If you have migraines, this stroke syndrome may be next

You’ve heard a lot from us here about the dangers of metabolic syndrome. Low levels of HDL (“good” cholesterol), fat around the waistline, insulin resistance, hypertension, and chronic inflammation are its hallmarks.

Each of these is a killer in its own right. Taken in combination, though, the dangers of heart attack, stroke and diabetes escalate dramatically.

And as if that weren’t enough, people who have developed metabolic syndrome also seem to have a higher chance of suffering from migraine headaches.

While the underlying reasons for the relationship between migraines and stroke risk is still unclear, studies have found that women with migraines seem to be at the greatest risk.

So, you can see why scientists are concerned about the fact that metabolic syndrome and migraines often go hand in hand.

The last decade has seen more and more research into the migraine-metabolic syndrome connection.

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Migraines and metabolic syndrome are a pair

A 2009 study was one of the first to show that migraine is more common in people with metabolic syndrome than in those without.

When 210 people diagnosed with metabolic syndrome were put through diagnostic criteria for migraines, about 11.9 percent of men and 22.5 percent of women were found to suffer from diagnosable migraine headaches.

Three symptoms of metabolic syndrome were especially frequent among the migraine sufferers: diabetes, large waist circumference and high body mass index (BMI).

Yet another effect of obesity

We know that obesity kills. But apparently, it may also cause the crushing pain of migraine headaches. And the two may be a vicious cycle.

Obese individuals produce more interleukins, molecules that stimulate the breakdown of fat. Interleukins are also a reason behind the chronic inflammation that goes along with obesity.

Related: 10+ signs you have this stroke syndrome

A 2010 study found elevated levels of interleukin-6 in young women with migraines. Elevated levels of cytokines (interleukin is one of these immune system regulators) were also associated with higher body mass index (BMI), suggesting a link between being overweight and having migraines.

Too many pain meds can backfire

Another thing you’ve heard a lot about here is the danger of certain pain medications, particularly nonsteroidal anti-inflammatory drugs, or NSAIDs. During an acute migraine attack, these popular over-the-counter drugs, such as ibuprofen and naproxen, are often the drug of choice.

Unfortunately, aside from the known dangers of NSAIDs, including the risk of heart attack and stroke, it seems that taking too many of these drugs may only make migraines worse.

Medication overuse headache (MOH) is defined is a secondary condition to migraine, brought on by excessive use of pain medication (more than two or three times per week).

A Chinese study found that women with migraines are at higher risk for metabolic syndrome. But this risk more than doubled when medication overuse was involved.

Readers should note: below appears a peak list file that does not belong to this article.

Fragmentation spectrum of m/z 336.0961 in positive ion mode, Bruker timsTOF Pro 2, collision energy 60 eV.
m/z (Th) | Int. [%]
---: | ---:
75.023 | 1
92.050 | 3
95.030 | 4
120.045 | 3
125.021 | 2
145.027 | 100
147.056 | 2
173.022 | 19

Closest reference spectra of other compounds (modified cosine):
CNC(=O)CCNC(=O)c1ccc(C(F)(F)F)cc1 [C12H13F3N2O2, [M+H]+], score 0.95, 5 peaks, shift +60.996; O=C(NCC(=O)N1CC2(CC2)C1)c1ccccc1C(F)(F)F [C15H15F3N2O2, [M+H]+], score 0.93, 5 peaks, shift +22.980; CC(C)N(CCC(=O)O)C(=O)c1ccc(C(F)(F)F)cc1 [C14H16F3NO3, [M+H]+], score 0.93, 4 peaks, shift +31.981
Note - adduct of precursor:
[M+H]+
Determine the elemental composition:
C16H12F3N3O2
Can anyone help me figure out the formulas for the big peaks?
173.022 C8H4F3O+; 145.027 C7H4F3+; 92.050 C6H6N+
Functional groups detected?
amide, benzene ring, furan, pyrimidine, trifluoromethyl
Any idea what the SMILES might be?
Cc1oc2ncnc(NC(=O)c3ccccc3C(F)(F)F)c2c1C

How to avoid metabolic syndrome

There is still a lot to be learned about the connection between migraines and the constellation of conditions that make up metabolic syndrome.

Perhaps one of the most interesting study results surrounding migraine and metabolic syndrome is from a 2019 study, which indicated that — for women at least — a past history of migraine increases your odds to develop metabolic syndrome.

So, if you have migraines now or did in the past, that means you should probably work even harder to avoid metabolic syndrome.

Now there are lifestyle adjustments that can help you greatly reduce your risk.

In fact, your diet, your level of physical activity and your mental health are key to preventing diabetes, hypertension, and obesity.

Start with these articles as your guide.

Editor’s note: If this health issue really matters for you or a loved one… if you want to discover how to slash you risk of stroke… stop sudden cardiac death — and drop heart disease risk by 400 percent, click here to keep reading!


  1. Migraine in metabolic syndromeThe Neurologist
  2. Association, Prevalence of Metabolic Syndrome and Migraine in Women — ClinicalAdvisor.com
  3. Metabolic syndrome in female migraine patients is associated with medication overuse headache: a clinic‐based study in ChinaEuropean Journal of Neurology
  4. Medication Overuse Headache — American Migraine Foundation
  5. Obesity, migraine, and chronic migraine: possible mechanisms of interactionNeurology
  6. Interleukin-6 levels in tension headache patientsThe Clinical Journal of Pain


Joyce Hollman

By Joyce Hollman

Joyce Hollman is a writer based in Kennebunk, Maine, specializing in the medical/healthcare and natural/alternative health space. Health challenges of her own led Joyce on a journey to discover ways to feel better through organic living, utilizing natural health strategies. Now, practicing yoga and meditation, and working towards living in a chemical-free home, her experiences make her the perfect conduit to help others live and feel better naturally.